Almirall v. Amneal Pharmaceuticals – Negative Limitations II

This post gets a “Part II” designation because the Fed. Cir. clarified the support necessary to find a negative limitation in the prior art (Almirall LLC v. Amneal Pharmaceuticals LLC, Appeal No. 2020-2331 (Fed. Cir., March 14, 2022)). In my earlier post on Novartis v. Accord Heathcare, 21 F.4th 1362 (Fed. Cir. 2022), the Fed. Cir. panel addressed the question of how much support was required in the specification for an applicant to add a negative limitation to a claim, to distinguish the prior art.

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Intellectual Property in Russia

Guest Post from Thomas C. Carey | Chair, Business Practice Group, at Sunstein LLP

The Russian war on Ukraine has resulted in a series of US sanctions and Russian countermeasures that have disrupted the coordination of patent and trademark rights between the United States and Russia.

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Qualcomm v. Apple – Pyrrhic Victory for Qualcomm?

So far, it’s been a slow year for jurisprudence in the life sciences, so I thought I would take a look at the somewhat quirky decision in Qualcomm, Inc. v. Apple, Inc., Appeal nos. 2020-1558, -1559 (Fed. Cir., February 1, 2022). I won’t pretend to understand the technology in question which involves integrated circuit devices with power detection circuits for systems with multiple supply voltages. Some of the claims in Qualcomm’s patent (U.S. Pat. No. 8,063,674) had been found obvious by the Board in an IPR proceeding, based on a combination of “applicant admitted prior art” (AAPA) that was in the patent itself and a prior art patent application that was also discussed in the ‘674 patent, Majcherczak, (2002/063364). It was conceded that all the elements of the claims in question were disclosed in these two documents, and the Board treated them as “prior art consisting of patents and printed publications” and granted Apple’s petition for IPR, then found the claims obvious.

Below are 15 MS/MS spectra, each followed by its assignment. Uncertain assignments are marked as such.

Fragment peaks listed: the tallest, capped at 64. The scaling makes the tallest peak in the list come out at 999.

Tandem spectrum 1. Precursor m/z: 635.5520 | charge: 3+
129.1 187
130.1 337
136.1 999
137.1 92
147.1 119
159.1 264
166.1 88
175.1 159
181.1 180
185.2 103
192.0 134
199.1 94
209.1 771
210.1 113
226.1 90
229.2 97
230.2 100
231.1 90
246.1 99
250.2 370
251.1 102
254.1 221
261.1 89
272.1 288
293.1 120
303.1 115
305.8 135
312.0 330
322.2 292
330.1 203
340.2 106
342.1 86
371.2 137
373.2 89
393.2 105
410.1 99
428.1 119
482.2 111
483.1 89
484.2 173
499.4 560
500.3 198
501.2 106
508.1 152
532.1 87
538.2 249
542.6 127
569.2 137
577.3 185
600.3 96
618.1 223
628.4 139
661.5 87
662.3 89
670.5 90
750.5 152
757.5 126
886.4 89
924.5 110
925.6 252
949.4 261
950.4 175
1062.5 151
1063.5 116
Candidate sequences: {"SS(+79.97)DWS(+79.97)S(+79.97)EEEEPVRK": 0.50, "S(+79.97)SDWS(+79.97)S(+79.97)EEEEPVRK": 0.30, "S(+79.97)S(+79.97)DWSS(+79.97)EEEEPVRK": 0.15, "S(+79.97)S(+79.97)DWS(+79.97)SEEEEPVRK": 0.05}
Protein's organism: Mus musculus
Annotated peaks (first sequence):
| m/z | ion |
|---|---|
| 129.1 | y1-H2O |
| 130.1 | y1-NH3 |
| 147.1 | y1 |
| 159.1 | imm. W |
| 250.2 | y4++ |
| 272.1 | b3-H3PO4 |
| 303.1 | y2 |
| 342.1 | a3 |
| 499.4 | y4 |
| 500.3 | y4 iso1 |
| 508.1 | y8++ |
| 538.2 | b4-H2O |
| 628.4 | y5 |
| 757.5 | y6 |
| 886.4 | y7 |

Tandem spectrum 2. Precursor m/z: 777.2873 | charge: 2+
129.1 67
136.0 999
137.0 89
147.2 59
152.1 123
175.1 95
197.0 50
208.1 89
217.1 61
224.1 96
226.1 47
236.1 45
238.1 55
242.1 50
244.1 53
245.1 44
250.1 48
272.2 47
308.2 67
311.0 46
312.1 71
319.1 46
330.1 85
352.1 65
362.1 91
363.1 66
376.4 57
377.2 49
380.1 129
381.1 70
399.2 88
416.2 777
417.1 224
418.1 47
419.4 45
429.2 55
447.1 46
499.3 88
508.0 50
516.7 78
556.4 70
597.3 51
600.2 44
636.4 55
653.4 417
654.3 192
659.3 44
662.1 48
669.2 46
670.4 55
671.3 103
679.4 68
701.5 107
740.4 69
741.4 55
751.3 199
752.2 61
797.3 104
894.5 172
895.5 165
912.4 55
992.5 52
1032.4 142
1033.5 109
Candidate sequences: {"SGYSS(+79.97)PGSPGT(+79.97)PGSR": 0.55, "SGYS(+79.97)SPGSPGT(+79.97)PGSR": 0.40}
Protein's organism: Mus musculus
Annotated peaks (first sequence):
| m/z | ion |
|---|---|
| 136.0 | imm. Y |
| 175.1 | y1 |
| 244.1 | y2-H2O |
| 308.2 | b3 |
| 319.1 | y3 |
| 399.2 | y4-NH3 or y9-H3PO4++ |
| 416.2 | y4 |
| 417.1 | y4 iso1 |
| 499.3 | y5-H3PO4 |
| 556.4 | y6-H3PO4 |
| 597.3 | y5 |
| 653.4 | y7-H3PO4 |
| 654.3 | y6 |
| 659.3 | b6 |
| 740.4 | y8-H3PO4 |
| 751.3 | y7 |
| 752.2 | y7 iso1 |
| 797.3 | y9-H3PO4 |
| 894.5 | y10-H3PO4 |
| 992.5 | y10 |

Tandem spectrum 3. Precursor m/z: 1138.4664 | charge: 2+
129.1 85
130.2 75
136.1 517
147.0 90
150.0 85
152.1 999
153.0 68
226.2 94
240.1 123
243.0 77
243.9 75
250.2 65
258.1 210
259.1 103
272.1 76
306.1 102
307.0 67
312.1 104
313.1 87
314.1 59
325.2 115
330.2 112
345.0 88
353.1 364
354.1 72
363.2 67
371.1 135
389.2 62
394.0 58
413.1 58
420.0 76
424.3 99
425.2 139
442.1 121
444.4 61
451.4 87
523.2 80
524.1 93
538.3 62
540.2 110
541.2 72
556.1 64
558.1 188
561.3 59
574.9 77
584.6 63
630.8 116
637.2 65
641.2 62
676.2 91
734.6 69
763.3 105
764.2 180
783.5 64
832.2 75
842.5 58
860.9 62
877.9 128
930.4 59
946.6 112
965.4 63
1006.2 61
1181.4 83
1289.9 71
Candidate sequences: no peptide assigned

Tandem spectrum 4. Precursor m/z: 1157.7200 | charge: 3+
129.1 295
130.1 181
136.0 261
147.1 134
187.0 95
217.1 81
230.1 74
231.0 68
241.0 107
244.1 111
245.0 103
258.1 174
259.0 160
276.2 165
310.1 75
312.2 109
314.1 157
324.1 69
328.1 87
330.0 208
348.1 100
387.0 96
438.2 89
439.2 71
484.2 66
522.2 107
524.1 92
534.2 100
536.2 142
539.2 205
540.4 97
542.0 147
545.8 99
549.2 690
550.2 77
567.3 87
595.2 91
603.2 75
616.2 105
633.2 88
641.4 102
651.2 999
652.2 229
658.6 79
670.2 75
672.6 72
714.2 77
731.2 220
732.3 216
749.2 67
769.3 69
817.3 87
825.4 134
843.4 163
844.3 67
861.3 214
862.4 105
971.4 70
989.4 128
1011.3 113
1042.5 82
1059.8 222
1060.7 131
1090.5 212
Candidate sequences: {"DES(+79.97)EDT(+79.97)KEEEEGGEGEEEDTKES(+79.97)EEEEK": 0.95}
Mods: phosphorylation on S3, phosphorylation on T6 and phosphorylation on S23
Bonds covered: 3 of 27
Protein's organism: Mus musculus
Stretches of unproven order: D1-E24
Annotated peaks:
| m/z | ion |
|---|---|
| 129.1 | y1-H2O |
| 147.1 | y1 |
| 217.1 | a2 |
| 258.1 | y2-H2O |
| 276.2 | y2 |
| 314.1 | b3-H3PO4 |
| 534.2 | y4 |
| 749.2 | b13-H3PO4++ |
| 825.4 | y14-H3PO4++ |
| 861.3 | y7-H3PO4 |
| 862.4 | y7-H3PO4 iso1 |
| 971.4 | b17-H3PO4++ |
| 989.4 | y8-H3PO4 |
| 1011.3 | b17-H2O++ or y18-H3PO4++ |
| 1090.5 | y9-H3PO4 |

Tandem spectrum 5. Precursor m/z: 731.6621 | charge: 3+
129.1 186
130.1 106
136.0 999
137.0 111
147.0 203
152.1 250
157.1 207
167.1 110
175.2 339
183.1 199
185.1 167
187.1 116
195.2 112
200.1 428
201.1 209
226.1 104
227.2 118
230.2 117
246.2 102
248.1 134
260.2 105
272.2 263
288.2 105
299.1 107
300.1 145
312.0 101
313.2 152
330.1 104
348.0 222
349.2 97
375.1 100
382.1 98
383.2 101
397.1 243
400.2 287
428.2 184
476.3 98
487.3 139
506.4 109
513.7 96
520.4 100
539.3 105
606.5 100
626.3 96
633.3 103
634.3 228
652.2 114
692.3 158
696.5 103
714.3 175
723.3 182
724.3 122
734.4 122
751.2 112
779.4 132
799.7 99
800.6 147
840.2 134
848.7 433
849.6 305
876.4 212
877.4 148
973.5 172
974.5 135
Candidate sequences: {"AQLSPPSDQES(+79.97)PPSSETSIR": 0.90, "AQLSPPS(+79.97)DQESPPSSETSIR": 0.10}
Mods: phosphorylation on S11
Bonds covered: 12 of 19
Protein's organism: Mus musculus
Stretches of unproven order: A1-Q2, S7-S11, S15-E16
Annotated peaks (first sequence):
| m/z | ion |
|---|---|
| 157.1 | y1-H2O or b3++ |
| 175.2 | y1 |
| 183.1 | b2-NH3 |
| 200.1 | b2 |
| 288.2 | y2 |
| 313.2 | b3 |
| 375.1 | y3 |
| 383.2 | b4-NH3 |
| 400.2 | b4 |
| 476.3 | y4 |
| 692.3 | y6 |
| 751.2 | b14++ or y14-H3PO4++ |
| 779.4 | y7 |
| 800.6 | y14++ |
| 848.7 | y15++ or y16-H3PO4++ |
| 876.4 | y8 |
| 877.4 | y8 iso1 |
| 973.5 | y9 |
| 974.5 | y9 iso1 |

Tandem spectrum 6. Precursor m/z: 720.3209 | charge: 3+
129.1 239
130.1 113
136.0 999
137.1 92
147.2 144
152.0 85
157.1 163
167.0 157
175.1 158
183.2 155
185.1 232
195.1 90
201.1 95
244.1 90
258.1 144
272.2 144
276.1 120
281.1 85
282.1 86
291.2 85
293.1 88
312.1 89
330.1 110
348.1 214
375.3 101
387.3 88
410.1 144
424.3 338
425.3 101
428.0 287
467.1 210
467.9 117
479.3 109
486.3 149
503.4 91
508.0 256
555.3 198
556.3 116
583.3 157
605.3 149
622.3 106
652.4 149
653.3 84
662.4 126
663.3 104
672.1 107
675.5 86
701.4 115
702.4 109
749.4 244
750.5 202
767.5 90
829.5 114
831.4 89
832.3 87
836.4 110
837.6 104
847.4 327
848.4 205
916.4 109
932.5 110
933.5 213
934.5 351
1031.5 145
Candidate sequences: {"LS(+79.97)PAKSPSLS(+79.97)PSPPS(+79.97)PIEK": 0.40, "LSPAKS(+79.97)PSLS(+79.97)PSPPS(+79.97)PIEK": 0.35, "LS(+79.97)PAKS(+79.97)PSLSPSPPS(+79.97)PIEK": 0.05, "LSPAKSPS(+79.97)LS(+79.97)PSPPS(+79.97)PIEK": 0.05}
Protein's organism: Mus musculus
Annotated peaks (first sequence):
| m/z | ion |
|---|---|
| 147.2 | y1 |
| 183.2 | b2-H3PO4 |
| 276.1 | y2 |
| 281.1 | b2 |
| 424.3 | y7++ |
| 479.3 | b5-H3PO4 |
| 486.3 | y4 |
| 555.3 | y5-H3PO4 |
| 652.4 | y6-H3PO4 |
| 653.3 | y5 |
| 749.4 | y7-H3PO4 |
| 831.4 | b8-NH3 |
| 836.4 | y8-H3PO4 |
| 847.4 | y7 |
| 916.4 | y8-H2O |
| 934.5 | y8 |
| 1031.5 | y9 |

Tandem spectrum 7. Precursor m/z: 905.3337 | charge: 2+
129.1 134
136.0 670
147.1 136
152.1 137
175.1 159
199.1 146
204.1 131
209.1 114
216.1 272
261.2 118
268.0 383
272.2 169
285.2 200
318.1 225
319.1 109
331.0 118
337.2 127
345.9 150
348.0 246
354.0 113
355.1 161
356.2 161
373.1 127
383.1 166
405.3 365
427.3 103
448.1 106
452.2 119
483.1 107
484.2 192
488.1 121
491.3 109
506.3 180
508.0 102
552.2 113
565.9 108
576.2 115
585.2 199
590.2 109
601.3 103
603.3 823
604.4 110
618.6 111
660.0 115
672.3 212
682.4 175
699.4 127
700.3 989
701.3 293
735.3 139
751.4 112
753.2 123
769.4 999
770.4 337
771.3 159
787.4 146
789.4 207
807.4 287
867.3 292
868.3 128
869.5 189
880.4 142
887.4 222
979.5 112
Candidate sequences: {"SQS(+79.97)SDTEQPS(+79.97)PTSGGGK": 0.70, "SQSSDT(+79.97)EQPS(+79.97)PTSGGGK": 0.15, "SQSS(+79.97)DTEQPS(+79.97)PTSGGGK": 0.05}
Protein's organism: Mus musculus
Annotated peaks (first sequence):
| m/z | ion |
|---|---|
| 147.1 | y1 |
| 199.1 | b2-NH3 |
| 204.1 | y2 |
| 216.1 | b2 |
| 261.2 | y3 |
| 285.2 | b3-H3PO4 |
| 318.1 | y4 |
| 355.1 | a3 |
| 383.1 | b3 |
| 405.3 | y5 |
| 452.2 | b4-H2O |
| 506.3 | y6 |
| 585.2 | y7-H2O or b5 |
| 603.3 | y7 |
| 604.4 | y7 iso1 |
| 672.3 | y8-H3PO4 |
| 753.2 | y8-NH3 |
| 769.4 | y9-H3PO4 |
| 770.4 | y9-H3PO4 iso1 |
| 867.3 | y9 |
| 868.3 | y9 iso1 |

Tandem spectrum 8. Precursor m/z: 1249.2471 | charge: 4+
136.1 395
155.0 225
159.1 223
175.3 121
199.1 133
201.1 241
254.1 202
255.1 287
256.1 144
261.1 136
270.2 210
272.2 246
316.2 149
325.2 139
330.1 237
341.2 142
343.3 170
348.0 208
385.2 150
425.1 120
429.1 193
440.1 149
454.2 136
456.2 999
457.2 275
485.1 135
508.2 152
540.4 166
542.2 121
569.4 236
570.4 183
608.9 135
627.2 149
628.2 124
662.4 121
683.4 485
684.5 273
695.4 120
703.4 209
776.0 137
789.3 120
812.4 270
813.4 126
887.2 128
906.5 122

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Novartis v. Accord – No Limits on Negative Limitations?

A split panel of Judges O’Malley, Linn and Moore (dissenting) affirmed a district court ruling that the claims of U.S. Pat. No. 9,187,405 met the written description requirement (WDR) of s. 112(a). Novartis Pharmaceuticals v. Accord Healthcare Inc., Appeal No. 2021-1070 (Fed. Cir., Jan. 3, 2022). Claim 1 reads as follows:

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